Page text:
“We didn’t cause the Great Recession,” said Richard Kelder, the president of the UUP’s New Paltz chapter.
Right now, the big struggle in Wisconsin against a state bill to severely cripple unions’ collective bargaining power demonstrates a right-wing strategy to blame the workers. With the success of the Tea Party, even Democrats like Gov. Cuomo want to look tough on spending, Kelder added.
“There are many wealthy people in this country who seem to have a vested interest in keeping us … poor,” UUP President Smith said. “It’s the big money people of this country who will try to deny you what little money you’ve earned.”
Smith noted that public sector employees, like SUNY staff members, on average earn 25 percent less than people working in the private sector.
Again, the protests in Wisconsin -- and the big money from billionaires like the Koch brothers who have stacked the decks against unions -- were a big focus of the Feb. 23 meeting. Muilti-million dollar ad blitzes, compared to the amount of money union members can scrounge up for advertisements, haven’t helped anything.
“They’ve got plenty of money against us,” McNitt said, urging students to organize and protest the local cuts.
For students, the cuts will play out in a different way. SUNY New Paltz has cut roughly 100 adjunct professors in the last three years, which puts a burden on full-time professors, who thus become busier. SUNY students weather these cuts in some unfavorable ways, like being turned away from the classes they need to finish up their degree on time, Smith said.
“It should come as no surprise that our classes are going to get larger and larger,” Kelder said.
The college responds
During his budget presentations, the college’s Interim President Donald Christian did address using the reserves, saying that it would not be feasible.
“We are disappointed at the continuing distraction of an issue that has been asked and answered, both by New Paltz administrators and nationally,” college spokesperson Suzanne Grady said about using the reserves.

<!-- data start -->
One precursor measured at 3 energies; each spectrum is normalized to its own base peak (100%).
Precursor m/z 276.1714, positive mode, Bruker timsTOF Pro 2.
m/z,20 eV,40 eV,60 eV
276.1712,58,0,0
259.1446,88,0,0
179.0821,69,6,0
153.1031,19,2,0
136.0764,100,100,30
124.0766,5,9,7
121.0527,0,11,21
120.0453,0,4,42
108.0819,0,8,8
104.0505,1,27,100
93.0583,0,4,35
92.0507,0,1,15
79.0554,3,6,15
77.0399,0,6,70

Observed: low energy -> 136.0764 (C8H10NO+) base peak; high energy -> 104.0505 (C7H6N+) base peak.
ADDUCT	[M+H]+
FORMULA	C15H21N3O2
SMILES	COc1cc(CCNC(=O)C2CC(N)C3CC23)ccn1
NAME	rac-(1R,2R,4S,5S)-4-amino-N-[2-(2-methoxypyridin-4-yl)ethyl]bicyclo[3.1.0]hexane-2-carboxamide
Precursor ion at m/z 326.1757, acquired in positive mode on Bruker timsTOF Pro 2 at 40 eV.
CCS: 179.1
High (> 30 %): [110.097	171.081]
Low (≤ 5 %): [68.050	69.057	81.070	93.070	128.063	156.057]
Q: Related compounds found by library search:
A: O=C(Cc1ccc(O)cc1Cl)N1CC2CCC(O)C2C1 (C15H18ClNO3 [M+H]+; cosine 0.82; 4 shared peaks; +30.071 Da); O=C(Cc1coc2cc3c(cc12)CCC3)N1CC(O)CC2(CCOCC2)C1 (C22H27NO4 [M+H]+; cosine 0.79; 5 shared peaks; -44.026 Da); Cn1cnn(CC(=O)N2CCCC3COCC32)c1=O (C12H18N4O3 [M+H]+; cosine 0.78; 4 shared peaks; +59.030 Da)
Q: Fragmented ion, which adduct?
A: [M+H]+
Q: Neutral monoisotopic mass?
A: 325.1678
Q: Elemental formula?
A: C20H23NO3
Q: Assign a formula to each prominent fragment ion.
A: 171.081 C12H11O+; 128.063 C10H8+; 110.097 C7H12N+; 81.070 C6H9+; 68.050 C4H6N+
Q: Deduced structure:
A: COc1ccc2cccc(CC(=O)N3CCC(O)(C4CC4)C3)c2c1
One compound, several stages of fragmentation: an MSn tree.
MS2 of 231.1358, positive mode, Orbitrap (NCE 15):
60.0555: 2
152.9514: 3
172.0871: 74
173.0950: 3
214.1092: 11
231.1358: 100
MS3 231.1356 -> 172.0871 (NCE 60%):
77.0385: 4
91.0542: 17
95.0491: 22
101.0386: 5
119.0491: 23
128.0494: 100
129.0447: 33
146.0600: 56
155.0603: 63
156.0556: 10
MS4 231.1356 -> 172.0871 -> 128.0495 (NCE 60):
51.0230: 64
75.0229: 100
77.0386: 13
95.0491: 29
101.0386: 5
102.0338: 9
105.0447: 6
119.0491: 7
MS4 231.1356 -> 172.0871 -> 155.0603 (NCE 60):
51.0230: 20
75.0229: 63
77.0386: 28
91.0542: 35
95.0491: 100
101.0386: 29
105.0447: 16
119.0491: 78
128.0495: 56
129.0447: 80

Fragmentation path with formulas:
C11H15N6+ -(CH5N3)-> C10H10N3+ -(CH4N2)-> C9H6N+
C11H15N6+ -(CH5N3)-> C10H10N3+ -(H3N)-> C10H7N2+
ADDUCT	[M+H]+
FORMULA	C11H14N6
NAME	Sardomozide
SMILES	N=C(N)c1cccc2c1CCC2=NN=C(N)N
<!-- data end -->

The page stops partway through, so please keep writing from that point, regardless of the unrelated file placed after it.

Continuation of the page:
The college administration also denied that the budget process had been secretive or closed off to the public in any way. “Our budget process and the criteria upon which budget decisions are made has been posted for months and updated regularly on the website for those who wish to be informed about these issues,” she said.
Right now, the cuts to SUNY New Paltz amount to $3.2 million -- however, the cuts coming down from Gov. Cuomo will take a larger toll than that.
“The budget approved by the legislature last summer reduced funding for SUNY New Paltz by $2.6 million, a further mid-year reduction increased that gap between revenue and expenditures to $3.2 million, and Gov. Cuomo’s proposed budget would increase that shortfall to over $6 million. And this is on top of a budget reduction of about $6 million in 2008-2009,” she said. “These are permanent, base reductions, not one-time give-backs to state coffers. We must adjust our spending plans downward in response to these reductions in revenue.”
Advocacy is one way that people might be able to change the situation.
“We encourage everyone to direct their attention where it needs to be -- on advocating with state leaders to restore taxpayer support for SUNY and to institute a rational tuition policy,” Grady said. “We hope that everyone who cares about the quality and availability of public higher education in New York will in the next several weeks reach out to their legislators and the governor to advocate for increased state support and tuition for SUNY.”
Another option is a slight tweak to tuition costs.
“Student leaders have voiced their support for a tuition increase, which would give New Paltz and other SUNY campuses partial relief from the severe loss of funds we have experienced,” she said. “SUNY tuition is extremely low by any standard. Modest and predictable increases in tuition, coupled with taking advantage of state and federal tax credits for tuition, will still provide New York citizens with extremely affordable educational opportunities.”
For information about the budget process at SUNY New Paltz, head to budget.newpaltz.edu.
For more about the UUP’s campaign against the budget cuts, head to www.savesuny.org.